Major steel and aluminium producing nations on Friday condemned US President Donald Trump's plan to impose tariffs on the industry, as stock markets plunged on fears of an imminent tit-for-tat trade war.
After weeks of rumour and counter-rumour about his administration's intentions, Trump on Thursday announced he would sign off on measures designed to protect US producers "next week".
The tariffs -- 25 percent on steel and 10 percent on aluminium -- cover two materials that are the lifeblood of the construction and manufacturing sectors.
The announcement was greeted with fury within key US trading allies such as Canada, the EU, Australia and Mexico, as well as rival China.
It also caused jitters across global stock markets.
The benchmark Dow Jones Industrial Average lost 1.7 percent on Thursday and Asian markets quickly followed suit, with Tokyo closing 2.5 percent down and Hong Kong falling 1.5 percent Friday.
China, which has been in Trump's crosshairs over its trade practices since his presidential campaign, urged the US to "exercise restraint in using trade protection tools and respect multilateral trade rules".
"If all countries followed the example of the United States, there will undoubtedly result in a serious impact on the international trade order," foreign ministry spokeswoman Hua Chunying told a regular news briefing.
European Commission chief Jean-Claude Juncker said the EU "will react firmly" to defend its interests.
"We will not sit idly while our industry is hit with unfair measures that put thousands of European jobs at risk," he added.
German Foreign Minister Sigmar Gabriel called on the EU to respond "with determination", terming the move from Washington "not at all acceptable" and urging Trump to rethink the announcement.
- 'Unacceptable' -
Canadian Trade Minister Francois-Philippe Champagne responded even more bluntly.
"Any tariffs or quotas that would be imposed on our Canadian steel and aluminum industry would be unacceptable," Champagne told parliament. "Any such decision would have an impact on both sides of the border."
Australia Trade Minister Steve Ciobo said his biggest concern was now "retaliatory measures" by other major economies.
"That's in no-one's interests," he told reporters.
Trump has long threatened to impose tariffs on steel and aluminium, accusing other countries of dumping and deploying "unfair" trade practices.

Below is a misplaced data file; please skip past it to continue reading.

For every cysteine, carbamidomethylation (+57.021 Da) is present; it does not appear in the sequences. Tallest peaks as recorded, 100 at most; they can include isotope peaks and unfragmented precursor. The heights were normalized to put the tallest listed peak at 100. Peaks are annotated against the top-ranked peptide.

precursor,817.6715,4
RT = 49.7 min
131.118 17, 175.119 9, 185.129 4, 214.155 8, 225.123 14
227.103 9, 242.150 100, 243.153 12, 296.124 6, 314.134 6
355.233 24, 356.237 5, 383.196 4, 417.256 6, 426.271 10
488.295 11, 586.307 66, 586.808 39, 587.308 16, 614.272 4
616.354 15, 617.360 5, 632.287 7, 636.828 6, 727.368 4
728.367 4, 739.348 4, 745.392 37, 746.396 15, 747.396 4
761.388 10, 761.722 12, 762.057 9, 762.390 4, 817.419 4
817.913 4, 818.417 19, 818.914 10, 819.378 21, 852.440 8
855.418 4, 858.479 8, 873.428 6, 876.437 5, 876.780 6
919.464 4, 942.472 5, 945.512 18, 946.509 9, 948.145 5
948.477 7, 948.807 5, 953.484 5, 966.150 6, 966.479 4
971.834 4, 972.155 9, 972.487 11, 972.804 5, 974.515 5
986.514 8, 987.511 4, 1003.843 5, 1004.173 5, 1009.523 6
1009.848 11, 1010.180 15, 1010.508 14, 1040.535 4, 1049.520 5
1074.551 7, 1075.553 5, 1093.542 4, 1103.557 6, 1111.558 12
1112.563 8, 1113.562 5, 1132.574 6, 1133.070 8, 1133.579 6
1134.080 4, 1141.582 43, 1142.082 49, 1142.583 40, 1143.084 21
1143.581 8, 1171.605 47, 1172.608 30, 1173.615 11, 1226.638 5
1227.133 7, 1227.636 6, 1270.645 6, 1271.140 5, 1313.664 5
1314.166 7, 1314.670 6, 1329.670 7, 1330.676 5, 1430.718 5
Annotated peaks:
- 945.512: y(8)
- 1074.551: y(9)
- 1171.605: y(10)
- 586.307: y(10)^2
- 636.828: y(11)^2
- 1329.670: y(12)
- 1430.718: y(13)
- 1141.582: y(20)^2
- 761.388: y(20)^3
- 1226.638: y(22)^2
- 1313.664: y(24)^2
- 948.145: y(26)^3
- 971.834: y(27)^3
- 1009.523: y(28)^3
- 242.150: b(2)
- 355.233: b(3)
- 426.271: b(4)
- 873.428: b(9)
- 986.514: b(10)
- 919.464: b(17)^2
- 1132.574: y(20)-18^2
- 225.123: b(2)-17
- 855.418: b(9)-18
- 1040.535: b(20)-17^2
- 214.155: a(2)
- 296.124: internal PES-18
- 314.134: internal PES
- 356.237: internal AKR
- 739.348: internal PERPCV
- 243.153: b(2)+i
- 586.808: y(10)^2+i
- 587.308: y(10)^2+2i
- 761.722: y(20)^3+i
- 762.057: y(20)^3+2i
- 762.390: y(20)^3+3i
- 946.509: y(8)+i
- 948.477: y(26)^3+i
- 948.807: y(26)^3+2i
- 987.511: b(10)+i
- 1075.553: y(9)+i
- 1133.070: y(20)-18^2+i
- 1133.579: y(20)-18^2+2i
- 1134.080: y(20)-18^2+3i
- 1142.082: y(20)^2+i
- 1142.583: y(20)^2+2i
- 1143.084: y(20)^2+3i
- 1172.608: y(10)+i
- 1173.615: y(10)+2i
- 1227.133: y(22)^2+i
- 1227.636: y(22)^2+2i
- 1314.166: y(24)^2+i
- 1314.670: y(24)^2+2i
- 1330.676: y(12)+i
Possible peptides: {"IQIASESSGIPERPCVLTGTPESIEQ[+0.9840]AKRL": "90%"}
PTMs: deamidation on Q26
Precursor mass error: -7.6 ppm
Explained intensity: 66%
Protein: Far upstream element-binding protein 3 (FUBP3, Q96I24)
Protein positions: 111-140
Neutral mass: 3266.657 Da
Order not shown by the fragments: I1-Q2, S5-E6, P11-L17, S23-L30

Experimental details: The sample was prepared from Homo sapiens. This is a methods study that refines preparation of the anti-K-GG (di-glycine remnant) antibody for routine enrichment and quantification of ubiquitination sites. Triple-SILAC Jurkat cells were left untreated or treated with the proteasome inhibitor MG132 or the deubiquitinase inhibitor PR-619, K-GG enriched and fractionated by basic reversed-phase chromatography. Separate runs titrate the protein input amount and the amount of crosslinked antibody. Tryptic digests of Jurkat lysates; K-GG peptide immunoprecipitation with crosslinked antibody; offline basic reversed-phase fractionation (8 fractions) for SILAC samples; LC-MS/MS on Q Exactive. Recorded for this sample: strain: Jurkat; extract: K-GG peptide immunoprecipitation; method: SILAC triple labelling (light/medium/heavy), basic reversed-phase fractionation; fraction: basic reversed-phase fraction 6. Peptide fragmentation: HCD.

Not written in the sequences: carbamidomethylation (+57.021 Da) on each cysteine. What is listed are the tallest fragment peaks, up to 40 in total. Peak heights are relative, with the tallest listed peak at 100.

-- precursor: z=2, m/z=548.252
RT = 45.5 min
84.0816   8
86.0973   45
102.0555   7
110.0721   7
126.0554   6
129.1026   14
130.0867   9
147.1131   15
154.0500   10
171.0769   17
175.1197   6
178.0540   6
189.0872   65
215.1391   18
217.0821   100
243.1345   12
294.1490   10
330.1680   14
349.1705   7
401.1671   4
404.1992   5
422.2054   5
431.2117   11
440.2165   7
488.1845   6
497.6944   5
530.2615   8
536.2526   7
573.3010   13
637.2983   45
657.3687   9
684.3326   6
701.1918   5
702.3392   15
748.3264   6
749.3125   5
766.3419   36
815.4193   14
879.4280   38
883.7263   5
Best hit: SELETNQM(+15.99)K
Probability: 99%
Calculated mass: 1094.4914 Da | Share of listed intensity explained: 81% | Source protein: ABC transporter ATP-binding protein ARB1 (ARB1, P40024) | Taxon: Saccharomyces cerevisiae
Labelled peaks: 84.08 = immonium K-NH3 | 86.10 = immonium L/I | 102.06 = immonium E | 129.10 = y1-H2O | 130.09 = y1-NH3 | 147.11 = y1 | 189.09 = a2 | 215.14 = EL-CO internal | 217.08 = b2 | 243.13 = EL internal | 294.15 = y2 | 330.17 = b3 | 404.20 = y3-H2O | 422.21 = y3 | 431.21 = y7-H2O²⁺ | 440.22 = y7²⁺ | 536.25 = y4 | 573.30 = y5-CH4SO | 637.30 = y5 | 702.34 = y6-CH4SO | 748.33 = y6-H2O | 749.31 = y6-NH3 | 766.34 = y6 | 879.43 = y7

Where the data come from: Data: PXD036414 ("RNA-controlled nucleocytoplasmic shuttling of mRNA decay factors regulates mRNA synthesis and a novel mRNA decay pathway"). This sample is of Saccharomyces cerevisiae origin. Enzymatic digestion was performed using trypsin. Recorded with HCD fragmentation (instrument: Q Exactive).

He has been particularly critical of China, although steel and aluminium each account for less than one percent of the country's total exports to the United States.
The timing of Trump's announcement was provocative for Beijing -- its top economic envoy Liu He was in Washington and holding meetings at the White House on Thursday.
"They candidly exchanged their views, building the necessary conditions for the next step in deepening cooperation," Hua said of the meetings with US officials.
China has previously warned it was ready with counter-measures should the Trump administration deploy tariffs, but the foreign ministry did not indicate that any such moves were in the works.
The White House has embarked on a campaign to renew American infrastructure, with steel likely a major input.
But Trump's announcement has faced significant domestic opposition, including within his own White House and party.
US automakers, oil and gas producers and other industry groups publicly urged the president not to impose new trade barriers on the metal imports, warning the measures could jack up prices and invite reprisals, harming the economy.
- 'Danger is contagion' -
Sources familiar with Trump's decision say he faced stern opposition from aides, including top economic advisor Gary Cohn, who argued the move could ultimately damage US industry.
Up to the last moment, there were doubts about whether Trump would pull the trigger.
But trade hawks like Peter Navarro -- a presidential aide who, after weeks on the sidelines, was by the president's side as he made his remarks -- appeared to have won the day.
The same sources said it is not impossible that the shock announcement is followed by carve outs that make the measures more palatable to allies in Europe, Canada and South Korea.
Trump's decision, which leans on a rarely used trade provision allowing protections for national security, could also hit other countries far more than China.
China is the world's largest steel producer but accounts for less than one percent of US imports and sells only 10 percent of its wrought aluminium abroad. Steel producers in Canada, Brazil, Mexico, South Korea and Turkey rely far more heavily on the US market.
The Commerce Department said last month it determined that the global glut of steel and aluminium threatened US national security, and presented the White House with a set of options, including quotas, tariffs targeting specific countries, or across-the-board tariffs on all imports of the metals.
Trump's proposal most closely resembled the last option.
Analysts said that while there were initial sharp stock market losses in the steel and aluminium sectors following the announcement, the main fear was what it could mean in the future.
"We think overall, the danger is contagion -- the reaction -- rather than the actual tariffs themselves," Fat Prophets resources analyst David Lennox told AFP.
"We don't know the details yet and it'll be the reaction of the countries where the tariff will be applied. Where or how will those countries retaliate? Because it will happen and that's what people worry about."